The DVD from Pacific Entertainment is in widescreen with Dolby 5.1 surround sound. There are no subtitles. Along with an odd commentary by Springer and star Mark Borchardt (which often has little or nothing to do with the film), extras include a creepy 20-minute Springer short film called "Dollface", a video interview with Borchardt, behind-the-scenes photos and illustrations, deleted and alternate scenes, and trailers.

It's one thing when a film is this interesting to look at, but when it also comes through with as much spooky ambiance and nerve-rattling scares as THE HAGSTONE DEMON, it's a keeper. Or at least worthy of a rental. Either way, fans of old-fashioned Gothic horror should definitely check it out.




Hard-drinking ex-reporter Douglas Elmore has taken a thankless job as the caretaker for a building that is scheduled to be demolished. Still fighting demons from his dead wife’s suicide, Douglas starts to suspect that there’s more than meets the eye at the Hagstone apartment complex when dead bodies start turning up at an alarming rate. The tenants think it has something to do with Karna, the promiscuous vagrant who has taken up residence in the basement, and Douglas begins to realize that they just may be right. Torn between his obsession for Karna and his sense of duty for his job, Douglas joins forces with his priest ex-brother-in-law and a brave tenant named Barbara to exorcise the Hagstone demon once and for all.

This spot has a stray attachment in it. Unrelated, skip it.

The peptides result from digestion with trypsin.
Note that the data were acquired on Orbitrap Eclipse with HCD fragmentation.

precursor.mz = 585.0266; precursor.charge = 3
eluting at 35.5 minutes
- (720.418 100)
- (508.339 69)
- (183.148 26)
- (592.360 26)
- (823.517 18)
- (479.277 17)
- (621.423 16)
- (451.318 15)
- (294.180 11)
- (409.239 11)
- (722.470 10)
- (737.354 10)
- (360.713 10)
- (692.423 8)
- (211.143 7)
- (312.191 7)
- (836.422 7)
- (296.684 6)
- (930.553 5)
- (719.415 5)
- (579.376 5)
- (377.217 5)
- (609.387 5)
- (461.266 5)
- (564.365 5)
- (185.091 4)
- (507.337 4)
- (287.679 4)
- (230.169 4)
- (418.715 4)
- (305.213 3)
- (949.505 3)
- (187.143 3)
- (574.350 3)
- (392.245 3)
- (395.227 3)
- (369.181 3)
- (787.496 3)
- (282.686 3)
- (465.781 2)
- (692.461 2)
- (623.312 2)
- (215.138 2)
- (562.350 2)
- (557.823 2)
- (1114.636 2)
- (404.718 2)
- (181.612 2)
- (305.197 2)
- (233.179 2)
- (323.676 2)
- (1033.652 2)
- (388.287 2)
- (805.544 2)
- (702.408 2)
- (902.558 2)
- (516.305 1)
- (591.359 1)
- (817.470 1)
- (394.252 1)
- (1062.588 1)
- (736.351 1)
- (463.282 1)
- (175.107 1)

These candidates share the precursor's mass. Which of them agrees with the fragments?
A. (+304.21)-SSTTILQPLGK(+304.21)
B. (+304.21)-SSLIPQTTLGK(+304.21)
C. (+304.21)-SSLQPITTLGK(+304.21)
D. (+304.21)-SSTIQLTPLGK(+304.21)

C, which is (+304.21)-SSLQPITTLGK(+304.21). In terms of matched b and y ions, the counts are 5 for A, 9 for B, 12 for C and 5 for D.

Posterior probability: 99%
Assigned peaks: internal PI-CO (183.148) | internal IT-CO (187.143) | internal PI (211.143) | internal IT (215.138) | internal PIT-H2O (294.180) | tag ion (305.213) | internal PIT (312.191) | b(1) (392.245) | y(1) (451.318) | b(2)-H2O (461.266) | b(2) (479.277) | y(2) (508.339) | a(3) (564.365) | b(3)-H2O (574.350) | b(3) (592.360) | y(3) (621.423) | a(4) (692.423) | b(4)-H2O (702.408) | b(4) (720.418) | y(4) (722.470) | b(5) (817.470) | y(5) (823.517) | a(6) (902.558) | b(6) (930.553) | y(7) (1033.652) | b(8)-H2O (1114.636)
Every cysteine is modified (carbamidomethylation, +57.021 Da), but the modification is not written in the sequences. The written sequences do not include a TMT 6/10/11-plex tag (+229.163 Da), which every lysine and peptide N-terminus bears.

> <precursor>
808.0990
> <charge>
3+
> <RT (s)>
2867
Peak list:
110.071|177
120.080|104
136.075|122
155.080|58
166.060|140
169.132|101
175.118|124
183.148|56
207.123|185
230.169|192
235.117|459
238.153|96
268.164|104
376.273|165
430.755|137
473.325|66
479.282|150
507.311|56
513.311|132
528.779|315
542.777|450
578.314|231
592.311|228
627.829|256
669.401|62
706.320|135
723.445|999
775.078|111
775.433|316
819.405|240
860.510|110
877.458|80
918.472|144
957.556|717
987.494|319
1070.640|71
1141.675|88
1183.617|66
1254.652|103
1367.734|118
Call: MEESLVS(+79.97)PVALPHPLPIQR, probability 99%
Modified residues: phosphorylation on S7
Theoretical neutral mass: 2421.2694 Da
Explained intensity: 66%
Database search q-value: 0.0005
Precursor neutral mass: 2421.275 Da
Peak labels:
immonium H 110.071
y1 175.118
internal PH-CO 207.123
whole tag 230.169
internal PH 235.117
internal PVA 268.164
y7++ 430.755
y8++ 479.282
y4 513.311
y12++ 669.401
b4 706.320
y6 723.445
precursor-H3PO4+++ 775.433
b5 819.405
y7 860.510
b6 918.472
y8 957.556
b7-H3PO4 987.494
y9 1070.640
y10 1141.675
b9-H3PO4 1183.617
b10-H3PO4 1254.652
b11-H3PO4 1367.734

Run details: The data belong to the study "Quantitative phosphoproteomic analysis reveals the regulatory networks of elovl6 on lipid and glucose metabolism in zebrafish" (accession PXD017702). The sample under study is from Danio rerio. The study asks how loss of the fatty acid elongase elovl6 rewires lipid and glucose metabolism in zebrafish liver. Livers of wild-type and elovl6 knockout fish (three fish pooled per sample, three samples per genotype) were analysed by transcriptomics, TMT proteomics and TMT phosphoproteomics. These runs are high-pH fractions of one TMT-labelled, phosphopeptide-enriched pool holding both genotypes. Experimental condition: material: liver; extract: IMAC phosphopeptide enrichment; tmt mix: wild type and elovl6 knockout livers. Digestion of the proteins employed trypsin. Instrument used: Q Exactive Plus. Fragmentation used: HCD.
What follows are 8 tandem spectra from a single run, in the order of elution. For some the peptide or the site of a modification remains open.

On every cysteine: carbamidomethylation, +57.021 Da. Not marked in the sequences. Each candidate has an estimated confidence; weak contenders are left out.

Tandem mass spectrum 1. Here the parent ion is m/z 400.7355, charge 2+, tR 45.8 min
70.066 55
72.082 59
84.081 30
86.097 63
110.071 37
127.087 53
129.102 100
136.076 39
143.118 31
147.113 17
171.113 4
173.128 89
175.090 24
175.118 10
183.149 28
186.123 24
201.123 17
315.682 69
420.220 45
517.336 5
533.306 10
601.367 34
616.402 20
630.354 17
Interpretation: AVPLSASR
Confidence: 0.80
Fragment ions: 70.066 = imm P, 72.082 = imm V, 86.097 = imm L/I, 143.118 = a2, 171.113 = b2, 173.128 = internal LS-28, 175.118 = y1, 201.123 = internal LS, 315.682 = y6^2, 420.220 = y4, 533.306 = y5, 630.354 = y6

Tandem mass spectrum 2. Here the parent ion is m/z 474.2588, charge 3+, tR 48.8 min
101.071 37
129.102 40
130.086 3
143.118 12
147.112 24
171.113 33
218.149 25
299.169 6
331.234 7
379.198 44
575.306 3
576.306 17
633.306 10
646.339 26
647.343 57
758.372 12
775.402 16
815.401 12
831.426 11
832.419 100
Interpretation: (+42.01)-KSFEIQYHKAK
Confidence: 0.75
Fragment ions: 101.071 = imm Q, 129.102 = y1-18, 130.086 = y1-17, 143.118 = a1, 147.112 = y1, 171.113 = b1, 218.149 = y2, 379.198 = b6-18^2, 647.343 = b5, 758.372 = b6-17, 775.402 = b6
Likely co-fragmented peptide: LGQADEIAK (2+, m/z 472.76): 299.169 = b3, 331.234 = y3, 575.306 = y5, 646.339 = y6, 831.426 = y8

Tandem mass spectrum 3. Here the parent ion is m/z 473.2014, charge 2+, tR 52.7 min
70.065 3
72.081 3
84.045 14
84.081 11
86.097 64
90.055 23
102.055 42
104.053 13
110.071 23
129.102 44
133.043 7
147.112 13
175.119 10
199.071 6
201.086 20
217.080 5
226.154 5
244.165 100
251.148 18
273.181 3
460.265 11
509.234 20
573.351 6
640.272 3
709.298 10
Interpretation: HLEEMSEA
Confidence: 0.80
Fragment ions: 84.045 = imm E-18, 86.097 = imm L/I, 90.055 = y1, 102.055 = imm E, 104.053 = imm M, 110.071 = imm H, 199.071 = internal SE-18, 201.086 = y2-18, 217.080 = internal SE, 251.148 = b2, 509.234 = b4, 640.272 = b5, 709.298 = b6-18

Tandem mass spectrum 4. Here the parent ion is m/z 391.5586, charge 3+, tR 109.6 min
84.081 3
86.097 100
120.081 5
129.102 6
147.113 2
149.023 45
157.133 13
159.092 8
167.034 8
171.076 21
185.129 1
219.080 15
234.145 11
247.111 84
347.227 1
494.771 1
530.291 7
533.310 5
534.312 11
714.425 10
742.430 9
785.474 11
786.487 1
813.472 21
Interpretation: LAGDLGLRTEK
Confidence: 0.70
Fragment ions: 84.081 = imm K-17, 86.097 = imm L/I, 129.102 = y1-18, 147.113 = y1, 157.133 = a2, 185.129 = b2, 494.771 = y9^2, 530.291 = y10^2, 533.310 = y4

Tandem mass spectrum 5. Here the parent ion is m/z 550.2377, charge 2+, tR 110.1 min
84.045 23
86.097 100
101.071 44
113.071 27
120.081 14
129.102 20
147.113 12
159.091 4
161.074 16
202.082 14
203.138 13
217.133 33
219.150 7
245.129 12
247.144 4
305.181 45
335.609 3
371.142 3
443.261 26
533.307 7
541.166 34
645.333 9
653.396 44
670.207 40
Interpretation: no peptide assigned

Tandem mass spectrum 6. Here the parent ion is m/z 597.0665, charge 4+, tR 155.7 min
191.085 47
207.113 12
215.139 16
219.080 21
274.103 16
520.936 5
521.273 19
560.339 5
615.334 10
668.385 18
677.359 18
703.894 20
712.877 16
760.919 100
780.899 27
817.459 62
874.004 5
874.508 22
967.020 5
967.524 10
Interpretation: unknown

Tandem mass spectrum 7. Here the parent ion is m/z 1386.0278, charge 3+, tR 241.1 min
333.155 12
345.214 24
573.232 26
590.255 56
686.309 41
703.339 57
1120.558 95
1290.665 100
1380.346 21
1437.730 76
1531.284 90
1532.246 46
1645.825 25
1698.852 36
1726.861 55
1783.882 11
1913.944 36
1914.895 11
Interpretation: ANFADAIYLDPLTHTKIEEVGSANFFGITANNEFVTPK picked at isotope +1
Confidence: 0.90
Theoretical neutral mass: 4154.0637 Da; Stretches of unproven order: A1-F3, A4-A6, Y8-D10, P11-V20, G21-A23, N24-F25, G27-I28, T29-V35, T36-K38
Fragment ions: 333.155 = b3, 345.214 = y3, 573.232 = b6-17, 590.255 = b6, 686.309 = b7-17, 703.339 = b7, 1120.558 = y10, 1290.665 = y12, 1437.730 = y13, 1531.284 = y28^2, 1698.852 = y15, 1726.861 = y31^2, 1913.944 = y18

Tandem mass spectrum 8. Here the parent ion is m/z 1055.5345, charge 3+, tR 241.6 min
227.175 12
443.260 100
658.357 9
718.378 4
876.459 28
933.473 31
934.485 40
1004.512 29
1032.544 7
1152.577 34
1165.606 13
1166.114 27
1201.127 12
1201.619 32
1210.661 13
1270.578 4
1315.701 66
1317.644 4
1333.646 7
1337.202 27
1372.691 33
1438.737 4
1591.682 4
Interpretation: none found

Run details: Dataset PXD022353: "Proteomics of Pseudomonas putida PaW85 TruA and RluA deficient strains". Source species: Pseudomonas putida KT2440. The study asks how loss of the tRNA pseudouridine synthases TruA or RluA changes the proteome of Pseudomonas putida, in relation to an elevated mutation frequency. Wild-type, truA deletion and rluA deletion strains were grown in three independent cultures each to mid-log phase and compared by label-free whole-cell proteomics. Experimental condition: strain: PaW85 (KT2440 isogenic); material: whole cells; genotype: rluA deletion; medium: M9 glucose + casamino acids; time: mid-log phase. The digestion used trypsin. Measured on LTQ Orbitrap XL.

For those folks who became instant Mark Borchardt devotees with The Bespectacled One’s legendary cult hit ‘Coven,’ this film will feel like a bigger budget, higher quality take on Borchardt’s short film. While it’s not an instant classic, it does have plenty going for it that pushes it well above nearly all of your standard indie fare. The obvious quality that ‘The Hagstone Demon’ showcases is Borchardt in its lead role. While he doesn’t have much range, the guy is so compelling and watchable that he easily carries the film with his lovable loser presence. We’ve all known guys like Douglas/Borchardt and we can relate to his struggles as he tries to turn his life around. This film would have succeeded with Borchardt’s stand-out performance alone, but imagine my delight when I was knocked out by the film’s stunning direction. Director Jon Springer makes it clear that a low budget can serve as a springboard for ingenuity just as much as it can a roadblock for those without the talent and creativity to make something out of nothing. Springer directs his film like a pro, framing shots like Kubrick (I thought ‘The Shining, jr.’ more than once…) and lighting them like Fritz Lang. Every angle is meticulously thought out and presented in an imaginative way – making a somewhat tired story-line infinitely more interesting. The sleek direction of Springer is enhanced by a superior sound mix that features Hollywood-quality sound effects, and a fabulous score by Chris Cunningham and Michelle Kinney who channel Bernard Herrmann to offer up a richly compelling soundtrack that fits the movie’s varied tones. Yet, as much as I thoroughly enjoyed ‘The Hagstone Demon,’ it’s the varied tones that bring me to the few slight problems I had with the film.